A person wanting to be eleeted
judge will need five years' experience.
on the other side of the bench before
running under a Michigan ballot pro'
posal that won lopsided approval.
In an issue near to the hearts of
Michigan veterans, voters approved
Proposal C to make it harder to use the
Michigan Veterans' Trust Fund for
expenses other than programs for veter-
ans. The proposal puts the trust fund in
the Michigan Constitution, in an
attempt to keep its funds safe from raids
for other purposes.

SEARCH
Continued from Page IA

bers' Harrison said last week. "That
person might be more acutely conscious
of the need to

make up my mind," Bollinger said yes-
terday,
LSA Dean Edie Goldenberg -
, the finalist who withdrew her name
just hours before the advisory com-
mittee's recommendations were
announced - was the only finalist
who currently serves at the
University.
The lack of private meetings may
have been a roadblock for any internal
candidate who felt they needed to dis-
cuss their prior activities with the
regents.
"An internal candidate in any job will
have more of a sense of things he/she
might want to iron out with board mem-

have a sense
of who the
board was.'
Former
University
President
Robben
Fleming

" But the

a

Goldenberg said that she didn't believe
it was "a foregone conclusion" that the
regents chose
Bollinger, but
she said his pre-
vious experi-
ence with the
terrible. University will
obben Fleming make his first
g months as prs-
ersity president ident easier.

Procedure's
-F
Former Univ

_, _

said the
process used during this search worked
to Bollinger's advantage.
"(The process) puts an enormous pre-
mium on naming the person you know
already," Fleming said. "It happens that
Lee's a superb person and it's therefore a
very good appointment. But the proce-
dure's terrible."

"Anybody
coming into this role will have a lot
to learn, but he will have an advan-
tage," Goldenberg said. "He knows a
lot of these people. I think he will be
able to step in and be effective
immediately."
- Daily Staff Reporter JeffEldridge
contributed to this report.

The University of Michigan Chapter of
Sigma Xi, The Scientific Research Society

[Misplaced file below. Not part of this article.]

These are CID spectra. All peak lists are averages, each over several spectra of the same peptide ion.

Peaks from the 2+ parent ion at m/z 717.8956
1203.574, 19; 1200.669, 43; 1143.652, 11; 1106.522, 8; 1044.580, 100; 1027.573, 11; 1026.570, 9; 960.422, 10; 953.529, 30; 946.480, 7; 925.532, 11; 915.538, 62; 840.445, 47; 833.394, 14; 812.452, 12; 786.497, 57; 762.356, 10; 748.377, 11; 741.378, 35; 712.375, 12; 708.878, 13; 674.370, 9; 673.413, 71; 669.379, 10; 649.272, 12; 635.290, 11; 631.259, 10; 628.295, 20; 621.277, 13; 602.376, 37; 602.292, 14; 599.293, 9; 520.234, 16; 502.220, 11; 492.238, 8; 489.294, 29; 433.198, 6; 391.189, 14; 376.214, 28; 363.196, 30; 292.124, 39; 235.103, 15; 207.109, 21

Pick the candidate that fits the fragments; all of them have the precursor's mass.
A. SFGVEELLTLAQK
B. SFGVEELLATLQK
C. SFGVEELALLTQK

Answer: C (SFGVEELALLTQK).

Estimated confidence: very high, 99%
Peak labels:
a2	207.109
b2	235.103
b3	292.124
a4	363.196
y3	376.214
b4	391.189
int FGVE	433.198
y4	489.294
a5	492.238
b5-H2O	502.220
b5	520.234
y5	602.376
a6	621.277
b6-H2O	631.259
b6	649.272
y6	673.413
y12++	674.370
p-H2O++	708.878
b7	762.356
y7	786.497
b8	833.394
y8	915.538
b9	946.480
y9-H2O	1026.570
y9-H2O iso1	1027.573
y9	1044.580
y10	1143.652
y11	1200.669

Presents a Lecture by
Dr. Thomas F. Malone
Distinguished University Scholar, North Carolina
State University, and Chief Scientist Sigma Xi
A NEW AGENDA FOR SCIENCE--REVISITED
THURSDAY, NOVEMBER 7, 1996 at 4:00 P.M.
Room 260, Dennison Physics & Astronomy
Building

~ LUXURy L VINQ IN
NORTHEAST ANN ARBOR

" Private entrances available
" Woodburning fireplaces ST
" Cathedral ceilings
* Washer & dryer hook-ups F
" Walk-in closets
" Vertical blinds
" Microwaves & dishwashers
" Individual intrusion alarms
RESORT FEATURES INCLUDE:

UDIOS
ROM
$640

I MtI. AbODV' Mfl TAI~ iTVL I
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yWIIfl1OH POPWDDI1 OHLV 1/2 fI IfTP 4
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* TAU OH ANY MTV1L VOV'11 L009 NAVIOV I! *
* 715 N. University 761-CHIP
*Mon-Fri 9:O0am-8:O0pm . Sat 10:O0am-5:O0pm - Sun 12:O0pm-5:O0pm *

" Spectacular clubhouse with indoor
racquetball court
" Professional fitness center
" Business center
" Glass-enclosed hot tub
* Pool with waterfall
" Tennis & sand volleyball court
" Beautifully landscaped grounds with
7 acres of natural ponds & streams BEDI
" Convenient car wash FRO
" Jogging trails
* Cats welcome U.S. 23 & Geddes Road

BEDROOMS,
FROM
2
ROOMS
Nt $380

II

VILLAGE GREEN OF ANN ARBOR
(313)9954111
http://www.vilagegreenapts.com
Equal Housing Opportunity

*ABOVe AVERAGE PAY

*CONCSION SALES COWSMESION

ITH FALT14 Bair=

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STNR GRRTIOT THEATRE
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STAR JOHN R THEATRE
)OHN R SOUTH OF 14 MLE